Researchers at the Heart Research Institute (HRI) have discovered Brussels sprouts and broccoli can help dissolve blood clots and improve the performance of clot-busting drugs, which could help treat a stroke.
Scientists from HRI are working on a first-of-its-kind study to determine if natural chemicals in cruciferous vegetables, like broccoli, cauliflower, Brussels sprouts and cabbage (often the poster child for vegetable hatred) can treat stroke.
The research led by Dr Xuyu Liu is for the first time looking at how we fuel our blood circulatory system with these vegetables, for inspiration when it comes to coming up with a new treatment for thrombosis.
“We know eating plenty of fresh fruits and vegetables and foods low in saturated fats can help prevent heart disease and stroke, but can some of these same vegetables treat and reverse stroke? I think it can and my team is working to prove it at the molecular level.”
Stroke occurs when the blood supply to the brain is cut off, starving brain cells of oxygen and important nutrients, resulting in impacted areas of the brain dying. The most common cause of stroke is a blood clot obstructing blood flow, known as an ischaemic stroke.
Close to 55,000 Australians will suffer a stroke every year, often without warning and at any age. It is a major cause of disability, costing an estimated $7.74 billion each year in health care in Australia.
Since the approval of tissue plasminogen activator (tPA) for use in stroke in 1996, there have been no other drugs approved for urgent treatment of ischaemic stroke. The administration of tPA to patients suffering stroke, or "thrombolysis", has very limited power to unblock the blood supply, meaning just 20 per cent of stroke sufferers respond to this treatment, leaving 80 per cent of patients with disability or regional brain death.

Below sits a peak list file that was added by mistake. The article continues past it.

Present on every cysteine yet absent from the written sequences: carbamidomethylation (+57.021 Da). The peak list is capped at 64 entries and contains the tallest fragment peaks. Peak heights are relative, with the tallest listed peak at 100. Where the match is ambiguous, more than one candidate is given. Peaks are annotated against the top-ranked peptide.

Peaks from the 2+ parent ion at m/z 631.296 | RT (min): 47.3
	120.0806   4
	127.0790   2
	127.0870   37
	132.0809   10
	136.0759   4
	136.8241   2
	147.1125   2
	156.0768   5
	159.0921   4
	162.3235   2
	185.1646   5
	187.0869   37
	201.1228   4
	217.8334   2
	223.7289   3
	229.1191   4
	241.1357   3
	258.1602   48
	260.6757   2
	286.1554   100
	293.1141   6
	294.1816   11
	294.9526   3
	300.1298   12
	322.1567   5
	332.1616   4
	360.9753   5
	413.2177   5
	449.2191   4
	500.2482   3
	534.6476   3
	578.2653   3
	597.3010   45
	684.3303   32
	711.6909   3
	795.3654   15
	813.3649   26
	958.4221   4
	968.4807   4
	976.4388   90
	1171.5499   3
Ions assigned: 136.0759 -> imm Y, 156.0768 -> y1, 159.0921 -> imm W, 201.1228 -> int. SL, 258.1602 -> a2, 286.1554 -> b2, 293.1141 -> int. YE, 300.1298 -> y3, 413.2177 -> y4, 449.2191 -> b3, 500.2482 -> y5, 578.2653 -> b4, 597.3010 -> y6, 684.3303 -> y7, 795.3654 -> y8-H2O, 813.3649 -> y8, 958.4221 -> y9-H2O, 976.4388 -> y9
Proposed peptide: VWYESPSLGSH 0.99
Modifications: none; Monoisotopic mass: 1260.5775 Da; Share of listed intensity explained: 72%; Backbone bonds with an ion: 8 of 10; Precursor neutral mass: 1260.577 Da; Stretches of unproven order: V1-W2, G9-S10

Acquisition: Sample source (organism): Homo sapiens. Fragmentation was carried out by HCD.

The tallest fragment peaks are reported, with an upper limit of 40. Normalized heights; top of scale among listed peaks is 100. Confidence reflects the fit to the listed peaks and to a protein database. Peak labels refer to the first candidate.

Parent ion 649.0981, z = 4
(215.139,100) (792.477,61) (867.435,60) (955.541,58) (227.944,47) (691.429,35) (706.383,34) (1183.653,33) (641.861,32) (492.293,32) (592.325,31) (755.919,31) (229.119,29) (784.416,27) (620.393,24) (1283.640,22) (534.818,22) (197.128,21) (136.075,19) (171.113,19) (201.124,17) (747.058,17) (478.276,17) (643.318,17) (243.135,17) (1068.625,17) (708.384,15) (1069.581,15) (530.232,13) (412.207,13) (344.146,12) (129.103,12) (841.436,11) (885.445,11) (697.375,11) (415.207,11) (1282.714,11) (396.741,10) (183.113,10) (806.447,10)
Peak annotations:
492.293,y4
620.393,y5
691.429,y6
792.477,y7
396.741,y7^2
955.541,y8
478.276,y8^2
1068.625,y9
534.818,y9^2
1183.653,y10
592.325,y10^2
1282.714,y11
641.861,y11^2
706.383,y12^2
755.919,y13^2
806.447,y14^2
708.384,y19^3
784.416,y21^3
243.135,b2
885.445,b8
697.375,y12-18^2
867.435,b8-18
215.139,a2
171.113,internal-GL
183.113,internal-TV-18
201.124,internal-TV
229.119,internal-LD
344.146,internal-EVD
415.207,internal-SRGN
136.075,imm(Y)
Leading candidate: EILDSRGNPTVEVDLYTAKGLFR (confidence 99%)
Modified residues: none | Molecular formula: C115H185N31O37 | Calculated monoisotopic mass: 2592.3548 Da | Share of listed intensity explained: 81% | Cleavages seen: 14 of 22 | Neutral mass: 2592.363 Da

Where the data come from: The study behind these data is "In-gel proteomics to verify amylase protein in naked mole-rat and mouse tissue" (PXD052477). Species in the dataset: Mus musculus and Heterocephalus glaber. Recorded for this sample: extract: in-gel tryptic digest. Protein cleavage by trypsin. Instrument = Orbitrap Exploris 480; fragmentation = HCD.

In an exciting discovery, Dr Liu has already proven in pre-clinical trials that isothiocyanates found in broccoli can double the rate of unblocking arteries by tPA and increase the success rate to 80 per cent in laboratory models.
“On its own, there was no change, but when we combined the isothiocyanates with tPA in laboratory models, blood clots dissolved as much as 80 per cent because the molecules target platelet activity in a way that tPA does not.
“This natural product also successfully targeted thrombosis selectively, without affecting the body’s protective response to bleeding. This means they are potentially safer drug candidates, with fewer side effects, for antithrombotic treatment.
“Current treatments are a double-edged sword – by clearing blot clots it also means a patient has an increased risk of bleeding in the brain should they need emergency surgery.
“We are looking for clues in nature to find this magic anti-clotting drug which can work where it’s needed but also still allow patients to have antithrombotic treatments,” he said.
Dr Liu believes combining modern technology with natural products will accelerate treatment options for stroke.
“Regulatory medical agencies have a very low risk tolerance for antithrombotic therapeutics, which means new medications for stroke, heart infarction and the other thrombotic complications are very difficult to pass,” said Dr Liu.
“If we can harness naturally occurring ingredients, we can speed up this pathway of cardiovascular drug development,” he said.